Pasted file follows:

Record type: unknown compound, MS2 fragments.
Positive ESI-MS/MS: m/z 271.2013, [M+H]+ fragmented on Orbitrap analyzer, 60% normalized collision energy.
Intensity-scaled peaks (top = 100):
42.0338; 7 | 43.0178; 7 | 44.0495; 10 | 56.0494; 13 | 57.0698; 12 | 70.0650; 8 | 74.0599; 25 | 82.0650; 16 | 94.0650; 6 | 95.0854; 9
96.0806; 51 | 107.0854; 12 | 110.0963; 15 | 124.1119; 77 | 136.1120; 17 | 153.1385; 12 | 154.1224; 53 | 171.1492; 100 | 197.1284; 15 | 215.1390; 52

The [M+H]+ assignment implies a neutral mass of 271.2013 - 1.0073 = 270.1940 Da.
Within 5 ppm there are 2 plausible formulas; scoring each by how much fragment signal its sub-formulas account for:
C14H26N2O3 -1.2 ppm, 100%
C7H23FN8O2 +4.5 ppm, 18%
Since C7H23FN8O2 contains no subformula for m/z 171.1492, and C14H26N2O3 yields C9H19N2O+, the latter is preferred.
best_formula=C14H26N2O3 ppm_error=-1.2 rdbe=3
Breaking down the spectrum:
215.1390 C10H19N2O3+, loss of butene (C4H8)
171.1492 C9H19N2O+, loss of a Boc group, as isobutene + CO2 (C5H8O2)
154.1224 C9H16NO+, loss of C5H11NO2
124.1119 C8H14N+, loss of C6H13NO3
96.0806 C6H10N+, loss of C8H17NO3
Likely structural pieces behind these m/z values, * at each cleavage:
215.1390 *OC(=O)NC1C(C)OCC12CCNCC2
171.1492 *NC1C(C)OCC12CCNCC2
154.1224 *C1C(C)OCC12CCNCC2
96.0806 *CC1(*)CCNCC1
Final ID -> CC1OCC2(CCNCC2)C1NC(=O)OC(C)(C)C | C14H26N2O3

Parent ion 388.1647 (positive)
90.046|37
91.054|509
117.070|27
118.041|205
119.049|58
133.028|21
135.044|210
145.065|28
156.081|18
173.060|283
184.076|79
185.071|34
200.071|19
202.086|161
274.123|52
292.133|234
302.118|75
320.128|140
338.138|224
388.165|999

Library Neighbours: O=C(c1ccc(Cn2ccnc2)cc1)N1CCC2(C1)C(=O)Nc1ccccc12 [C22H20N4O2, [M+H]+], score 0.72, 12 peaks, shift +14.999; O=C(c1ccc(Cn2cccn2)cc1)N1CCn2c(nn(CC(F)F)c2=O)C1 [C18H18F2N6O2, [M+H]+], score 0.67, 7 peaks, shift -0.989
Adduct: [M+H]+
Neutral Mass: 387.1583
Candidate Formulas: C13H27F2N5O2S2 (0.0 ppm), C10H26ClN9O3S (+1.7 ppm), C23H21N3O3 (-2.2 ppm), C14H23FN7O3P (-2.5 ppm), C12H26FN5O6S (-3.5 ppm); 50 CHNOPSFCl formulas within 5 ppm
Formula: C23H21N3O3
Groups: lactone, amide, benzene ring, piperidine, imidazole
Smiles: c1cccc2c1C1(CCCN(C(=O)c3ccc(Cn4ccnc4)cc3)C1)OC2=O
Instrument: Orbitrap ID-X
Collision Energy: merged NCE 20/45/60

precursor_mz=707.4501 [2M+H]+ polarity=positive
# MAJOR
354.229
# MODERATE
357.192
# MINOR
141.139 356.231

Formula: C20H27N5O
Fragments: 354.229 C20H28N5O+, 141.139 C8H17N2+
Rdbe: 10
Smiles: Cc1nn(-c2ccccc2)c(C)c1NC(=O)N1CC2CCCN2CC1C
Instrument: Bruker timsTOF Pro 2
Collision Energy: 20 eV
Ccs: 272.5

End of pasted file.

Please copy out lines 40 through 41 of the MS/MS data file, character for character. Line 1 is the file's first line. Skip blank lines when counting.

292.133|234
302.118|75